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“I can’t complete the purchase.” “The page won’t download.” “It’s taking too long.”
It’s not uncommon for me to hear all of these phrases about latency during our daily meetings.
Latency is everywhere. It is basically the time between the customer performing an action (like clicking a button or swiping the screen) and receiving the result created by that action.
Business owners don’t always understand the importance of measuring latency, but if a customer can’t return to the site and use the intended function again, you risk losing them as a user.
When something is slow, it’s not uncommon for a customer to think it’s broken or a feature isn’t working properly. Whether they’re trying to process a payment or order tickets, a customer’s time is precious and should be respected by businesses.
How to measure latency
Latency is the same for websites and mobile apps. Of the 4.5 billion people who used the internet in 2022, 4 billion used their mobile devices. Mobile ownership is 56%, while desktop is 42%. As more and more people use their phones to shop, understanding the impact of latency becomes even more important.
Since there are multiple approaches and metrics to measure speed and latency, let’s look at some common solutions that can help your business.
Ping is a common tool that sends a request to a server and measures the time it takes the server to respond.
A network analyzer monitors network traffic and can be used to measure latency and other performance metrics.
There are several free and effective performance tools that can be used to test a system’s performance.
While these options can be great solutions, it’s often the case that people end up measuring in the wrong places. For example, an important metric to consider is how long it takes for a customer to see the fold of the result on the first page.
Another metric to look out for is how long it takes to open the page you want when you click the link. When dealing with e-commerce, how long does it take for an item to add to cart? This is one of the most important moments for a positive online shopping experience and needs to be as fast as possible to create a smooth experience. Otherwise, the customer may get frustrated or start believing that something is wrong with the website.
If you are measuring the latency of your website, I recommend measuring the latency of 90% of your customers. It can happen that an additional option on the website is only used by 10% of customers. In such a case, focusing more on the 90% will produce more effective results than focusing on the extra 10%.
Finally, for acceptable latency, you should aim for less than 200 milliseconds. While this latency would likely cause issues with gaming performance and other activities that consume more bandwidth, basic online activities like web searches can be performed with ease.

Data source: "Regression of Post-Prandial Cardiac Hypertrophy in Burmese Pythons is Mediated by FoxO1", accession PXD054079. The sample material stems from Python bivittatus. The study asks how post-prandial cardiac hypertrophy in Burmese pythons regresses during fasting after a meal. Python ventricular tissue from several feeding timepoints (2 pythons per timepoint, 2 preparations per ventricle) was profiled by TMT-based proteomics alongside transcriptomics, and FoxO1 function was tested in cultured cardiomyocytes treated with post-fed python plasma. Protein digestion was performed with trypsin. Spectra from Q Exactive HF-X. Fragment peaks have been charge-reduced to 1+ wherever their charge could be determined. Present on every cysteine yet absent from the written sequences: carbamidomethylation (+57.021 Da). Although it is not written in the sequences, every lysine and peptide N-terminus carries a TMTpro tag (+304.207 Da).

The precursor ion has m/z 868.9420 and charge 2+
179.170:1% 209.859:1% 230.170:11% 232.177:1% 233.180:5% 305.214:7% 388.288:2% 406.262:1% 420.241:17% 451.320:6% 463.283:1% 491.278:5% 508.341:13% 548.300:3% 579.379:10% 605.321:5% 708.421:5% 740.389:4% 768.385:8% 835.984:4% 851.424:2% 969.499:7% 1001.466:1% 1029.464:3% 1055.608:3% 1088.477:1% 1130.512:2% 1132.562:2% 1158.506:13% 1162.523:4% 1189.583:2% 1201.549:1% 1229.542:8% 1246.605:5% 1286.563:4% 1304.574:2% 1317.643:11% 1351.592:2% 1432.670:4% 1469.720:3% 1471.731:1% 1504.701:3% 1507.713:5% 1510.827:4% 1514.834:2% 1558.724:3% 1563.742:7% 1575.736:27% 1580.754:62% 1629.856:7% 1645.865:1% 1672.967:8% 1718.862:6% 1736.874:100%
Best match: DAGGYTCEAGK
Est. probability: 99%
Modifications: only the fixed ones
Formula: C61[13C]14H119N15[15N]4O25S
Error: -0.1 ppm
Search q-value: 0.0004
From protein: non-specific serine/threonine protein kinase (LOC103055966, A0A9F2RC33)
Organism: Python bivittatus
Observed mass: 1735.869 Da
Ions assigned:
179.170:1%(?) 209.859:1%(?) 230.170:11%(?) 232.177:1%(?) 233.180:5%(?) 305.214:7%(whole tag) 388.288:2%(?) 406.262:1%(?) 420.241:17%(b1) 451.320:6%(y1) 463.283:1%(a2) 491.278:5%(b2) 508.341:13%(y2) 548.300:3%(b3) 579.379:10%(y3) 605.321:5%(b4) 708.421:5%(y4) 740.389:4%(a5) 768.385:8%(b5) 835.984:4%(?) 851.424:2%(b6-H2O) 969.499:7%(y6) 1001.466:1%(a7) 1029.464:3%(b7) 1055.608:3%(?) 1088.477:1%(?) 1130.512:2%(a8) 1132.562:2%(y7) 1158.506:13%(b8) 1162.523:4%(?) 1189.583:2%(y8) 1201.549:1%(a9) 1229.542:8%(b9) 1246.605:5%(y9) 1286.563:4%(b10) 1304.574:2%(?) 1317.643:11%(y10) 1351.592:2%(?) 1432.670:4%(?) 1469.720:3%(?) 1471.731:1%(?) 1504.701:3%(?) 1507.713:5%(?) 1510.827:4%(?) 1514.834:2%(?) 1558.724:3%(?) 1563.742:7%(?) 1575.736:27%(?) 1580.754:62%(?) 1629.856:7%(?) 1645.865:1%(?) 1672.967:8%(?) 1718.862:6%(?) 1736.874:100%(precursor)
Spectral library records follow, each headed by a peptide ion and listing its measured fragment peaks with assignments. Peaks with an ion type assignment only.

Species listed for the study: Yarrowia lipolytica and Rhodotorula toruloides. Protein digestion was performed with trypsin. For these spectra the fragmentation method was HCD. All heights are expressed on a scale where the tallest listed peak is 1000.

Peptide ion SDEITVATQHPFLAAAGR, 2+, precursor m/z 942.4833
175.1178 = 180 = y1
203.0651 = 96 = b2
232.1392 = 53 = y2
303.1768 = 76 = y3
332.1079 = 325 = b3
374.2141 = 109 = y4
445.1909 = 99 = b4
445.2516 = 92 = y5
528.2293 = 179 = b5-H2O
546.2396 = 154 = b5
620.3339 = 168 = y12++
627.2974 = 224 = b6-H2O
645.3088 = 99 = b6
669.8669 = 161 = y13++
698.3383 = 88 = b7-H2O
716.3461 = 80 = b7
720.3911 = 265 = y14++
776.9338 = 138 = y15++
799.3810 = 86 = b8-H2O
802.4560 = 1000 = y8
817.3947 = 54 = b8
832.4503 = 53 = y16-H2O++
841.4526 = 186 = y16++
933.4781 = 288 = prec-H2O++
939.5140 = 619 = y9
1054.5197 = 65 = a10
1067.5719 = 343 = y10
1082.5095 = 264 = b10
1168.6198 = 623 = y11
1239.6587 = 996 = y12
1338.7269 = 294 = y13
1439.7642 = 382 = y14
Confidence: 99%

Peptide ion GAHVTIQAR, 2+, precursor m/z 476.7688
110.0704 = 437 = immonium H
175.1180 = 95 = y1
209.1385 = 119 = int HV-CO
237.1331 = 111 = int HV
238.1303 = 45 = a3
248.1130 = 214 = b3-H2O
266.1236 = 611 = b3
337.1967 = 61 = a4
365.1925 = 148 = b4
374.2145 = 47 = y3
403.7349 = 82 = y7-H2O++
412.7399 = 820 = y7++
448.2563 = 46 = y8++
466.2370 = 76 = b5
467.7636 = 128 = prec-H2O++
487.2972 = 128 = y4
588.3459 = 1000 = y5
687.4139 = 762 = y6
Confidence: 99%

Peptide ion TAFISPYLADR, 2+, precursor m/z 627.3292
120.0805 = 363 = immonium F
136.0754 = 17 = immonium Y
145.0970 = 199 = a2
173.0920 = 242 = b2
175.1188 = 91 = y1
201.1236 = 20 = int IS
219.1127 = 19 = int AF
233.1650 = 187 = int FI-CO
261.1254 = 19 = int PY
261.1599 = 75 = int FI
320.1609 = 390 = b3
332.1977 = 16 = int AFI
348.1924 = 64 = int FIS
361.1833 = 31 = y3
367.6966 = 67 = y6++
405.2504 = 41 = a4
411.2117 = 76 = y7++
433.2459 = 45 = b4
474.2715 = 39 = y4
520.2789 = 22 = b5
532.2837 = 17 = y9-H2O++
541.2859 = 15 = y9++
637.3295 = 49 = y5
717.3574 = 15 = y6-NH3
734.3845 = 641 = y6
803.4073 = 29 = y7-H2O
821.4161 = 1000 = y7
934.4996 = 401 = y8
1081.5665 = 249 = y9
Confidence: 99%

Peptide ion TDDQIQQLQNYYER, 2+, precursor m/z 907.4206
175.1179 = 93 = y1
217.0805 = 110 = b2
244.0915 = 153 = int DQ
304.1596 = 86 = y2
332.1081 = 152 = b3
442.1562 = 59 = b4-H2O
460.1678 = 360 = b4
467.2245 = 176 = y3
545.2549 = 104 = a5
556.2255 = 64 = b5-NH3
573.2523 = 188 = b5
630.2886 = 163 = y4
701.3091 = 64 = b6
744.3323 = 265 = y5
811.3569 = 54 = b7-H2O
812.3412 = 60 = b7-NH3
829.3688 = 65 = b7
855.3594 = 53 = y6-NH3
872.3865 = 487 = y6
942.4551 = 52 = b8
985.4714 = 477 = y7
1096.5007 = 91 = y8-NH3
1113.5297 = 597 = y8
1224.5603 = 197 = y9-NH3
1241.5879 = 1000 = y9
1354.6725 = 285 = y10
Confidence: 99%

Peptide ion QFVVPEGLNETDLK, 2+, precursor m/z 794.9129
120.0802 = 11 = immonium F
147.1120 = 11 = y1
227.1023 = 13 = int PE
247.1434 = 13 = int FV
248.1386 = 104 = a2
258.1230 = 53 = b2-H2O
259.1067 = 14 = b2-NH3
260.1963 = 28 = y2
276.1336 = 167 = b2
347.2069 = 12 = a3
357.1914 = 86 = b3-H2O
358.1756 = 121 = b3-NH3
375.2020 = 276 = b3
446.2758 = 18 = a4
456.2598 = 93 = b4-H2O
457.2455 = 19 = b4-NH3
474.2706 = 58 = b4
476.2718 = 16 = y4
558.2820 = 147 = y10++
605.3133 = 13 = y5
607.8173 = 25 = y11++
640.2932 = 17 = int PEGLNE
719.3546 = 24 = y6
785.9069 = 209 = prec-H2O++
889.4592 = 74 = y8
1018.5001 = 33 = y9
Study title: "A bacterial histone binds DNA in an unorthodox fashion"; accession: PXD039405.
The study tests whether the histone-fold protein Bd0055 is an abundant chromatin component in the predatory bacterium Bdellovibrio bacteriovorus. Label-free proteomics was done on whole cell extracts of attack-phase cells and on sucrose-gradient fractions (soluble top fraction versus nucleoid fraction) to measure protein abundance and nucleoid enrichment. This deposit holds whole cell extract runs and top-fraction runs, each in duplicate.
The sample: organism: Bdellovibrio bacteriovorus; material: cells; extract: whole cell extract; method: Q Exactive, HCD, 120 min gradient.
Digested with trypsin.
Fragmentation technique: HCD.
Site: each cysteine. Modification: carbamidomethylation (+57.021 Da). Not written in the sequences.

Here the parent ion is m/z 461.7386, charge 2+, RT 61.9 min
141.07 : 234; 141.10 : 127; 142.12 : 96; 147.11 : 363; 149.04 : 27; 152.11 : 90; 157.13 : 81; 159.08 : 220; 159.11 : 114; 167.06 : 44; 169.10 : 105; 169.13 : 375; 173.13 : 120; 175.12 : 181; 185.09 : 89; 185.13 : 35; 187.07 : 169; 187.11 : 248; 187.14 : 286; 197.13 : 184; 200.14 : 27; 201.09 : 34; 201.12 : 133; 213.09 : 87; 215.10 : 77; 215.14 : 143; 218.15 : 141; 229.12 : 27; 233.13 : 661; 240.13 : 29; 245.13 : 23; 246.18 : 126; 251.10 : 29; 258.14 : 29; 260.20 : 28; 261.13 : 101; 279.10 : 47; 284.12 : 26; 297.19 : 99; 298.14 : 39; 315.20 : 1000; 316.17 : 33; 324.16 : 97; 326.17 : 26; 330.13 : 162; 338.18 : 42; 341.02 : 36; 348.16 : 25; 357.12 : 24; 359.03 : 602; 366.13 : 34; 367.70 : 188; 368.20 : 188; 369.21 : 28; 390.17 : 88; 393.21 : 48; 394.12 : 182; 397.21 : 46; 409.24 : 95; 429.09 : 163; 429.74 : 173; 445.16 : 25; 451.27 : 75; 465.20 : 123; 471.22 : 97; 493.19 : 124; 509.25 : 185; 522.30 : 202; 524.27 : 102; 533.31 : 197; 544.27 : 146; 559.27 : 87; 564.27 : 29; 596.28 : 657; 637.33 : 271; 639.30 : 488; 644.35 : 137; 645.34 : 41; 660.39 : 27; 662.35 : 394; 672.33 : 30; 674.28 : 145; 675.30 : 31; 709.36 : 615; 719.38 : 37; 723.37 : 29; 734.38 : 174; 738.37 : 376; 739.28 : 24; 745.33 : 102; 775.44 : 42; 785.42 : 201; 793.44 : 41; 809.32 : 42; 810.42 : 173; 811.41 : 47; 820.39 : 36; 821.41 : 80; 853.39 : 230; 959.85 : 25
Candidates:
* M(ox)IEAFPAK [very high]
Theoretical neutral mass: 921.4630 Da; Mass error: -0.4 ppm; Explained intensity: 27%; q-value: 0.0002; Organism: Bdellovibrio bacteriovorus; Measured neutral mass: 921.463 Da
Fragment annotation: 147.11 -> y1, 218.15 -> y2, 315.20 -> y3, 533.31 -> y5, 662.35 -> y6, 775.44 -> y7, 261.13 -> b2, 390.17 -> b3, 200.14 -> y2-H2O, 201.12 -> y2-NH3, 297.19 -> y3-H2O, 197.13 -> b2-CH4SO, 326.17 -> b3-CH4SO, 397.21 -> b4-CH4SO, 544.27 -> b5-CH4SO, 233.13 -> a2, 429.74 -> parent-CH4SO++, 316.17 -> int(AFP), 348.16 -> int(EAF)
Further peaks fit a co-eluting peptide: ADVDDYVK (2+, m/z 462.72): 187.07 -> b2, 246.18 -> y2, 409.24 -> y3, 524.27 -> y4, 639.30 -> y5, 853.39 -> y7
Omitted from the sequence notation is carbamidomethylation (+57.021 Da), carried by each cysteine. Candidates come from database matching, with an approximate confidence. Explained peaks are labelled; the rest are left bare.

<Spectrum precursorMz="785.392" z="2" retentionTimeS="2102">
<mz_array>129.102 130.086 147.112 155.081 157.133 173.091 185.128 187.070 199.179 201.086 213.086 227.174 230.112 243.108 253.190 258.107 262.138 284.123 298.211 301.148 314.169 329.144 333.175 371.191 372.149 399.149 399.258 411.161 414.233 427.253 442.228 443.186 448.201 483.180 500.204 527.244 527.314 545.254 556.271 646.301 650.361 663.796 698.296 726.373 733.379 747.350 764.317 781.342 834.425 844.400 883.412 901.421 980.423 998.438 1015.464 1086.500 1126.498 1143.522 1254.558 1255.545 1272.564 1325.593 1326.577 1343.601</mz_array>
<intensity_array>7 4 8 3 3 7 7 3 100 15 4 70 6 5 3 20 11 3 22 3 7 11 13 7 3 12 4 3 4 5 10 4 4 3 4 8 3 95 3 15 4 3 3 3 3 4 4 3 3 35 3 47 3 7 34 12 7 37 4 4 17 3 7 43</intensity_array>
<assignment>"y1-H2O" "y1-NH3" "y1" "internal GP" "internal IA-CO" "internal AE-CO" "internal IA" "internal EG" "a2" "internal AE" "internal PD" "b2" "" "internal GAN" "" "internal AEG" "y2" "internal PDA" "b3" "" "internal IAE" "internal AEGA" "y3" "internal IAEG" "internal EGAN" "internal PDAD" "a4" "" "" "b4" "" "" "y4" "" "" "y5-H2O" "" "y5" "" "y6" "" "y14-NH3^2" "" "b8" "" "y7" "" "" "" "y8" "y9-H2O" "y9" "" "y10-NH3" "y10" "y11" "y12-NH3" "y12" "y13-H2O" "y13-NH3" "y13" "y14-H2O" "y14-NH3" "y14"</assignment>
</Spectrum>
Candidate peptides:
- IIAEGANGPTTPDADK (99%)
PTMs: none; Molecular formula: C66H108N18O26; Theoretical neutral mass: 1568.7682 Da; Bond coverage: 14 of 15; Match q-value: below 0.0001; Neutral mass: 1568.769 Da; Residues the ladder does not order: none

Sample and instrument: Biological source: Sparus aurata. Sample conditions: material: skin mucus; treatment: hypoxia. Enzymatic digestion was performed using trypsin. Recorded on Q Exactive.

How to improve latency
The first step to improving latency is understanding that you have a problem. Then we can look at some of the obvious solutions like the ones listed below. These include:
• Hardware improvement.
• Purchase of more powerful server machines.
• Use of caching solutions.
• Regular caching.
• Measurement of customer experience along internal processes and locations.
• Measurement from the customer’s perspective (how long it takes to send a request and get the result back).
• Leveraging the expertise of consultancies when you don’t have the resources.
• Use of monitoring tools as mentioned above.
• Understand which server you are working on and from which country.
• Calculate and recalculate everything.
As I mentioned earlier, latency is the time it takes for a customer to take an action and get the first results. This is the most important element to consider when measuring or improving.
It’s also important to clearly define your goals from the start and understand your business priorities. Do you want to develop a new feature only for UI/UX or is it necessary for the whole system? The solution could be a slow process or simple coding.
For example, if you decide to create a new feature on your webpage, it is important to have the latency results with existing features before proceeding. If you find that something needs to be added, Uploading the webpage will take extra time. In such a case, you need to think about what needs tweaking before even adding a new feature.
The main thing is that you prioritize what you want to improve the most instead of trying to improve everything. If you spend too much time improving everything that can be perfected, you risk having less and less noticeable impact on the customer. Instead, try experimenting to improve something and see how it works. You can streamline all workflows on your end, but your customers’ experience won’t change and not everything will impact customer experience.
Improving latency is not a one-off project and should be tackled on a regular basis. You will always see changes, and there will be new deployments that will affect this as well. In general, all mobile and web apps are complex systems with hundreds of services. During the process you could often see unexplained jumps in latency or regressions, so everything should be analyzed.
Ultimately, latency should be a concern for the entire organization, not just the dedicated team. To ensure customers feel respected and have the best experience, latency and overall performance should be part of your organization’s goals for every project it works on.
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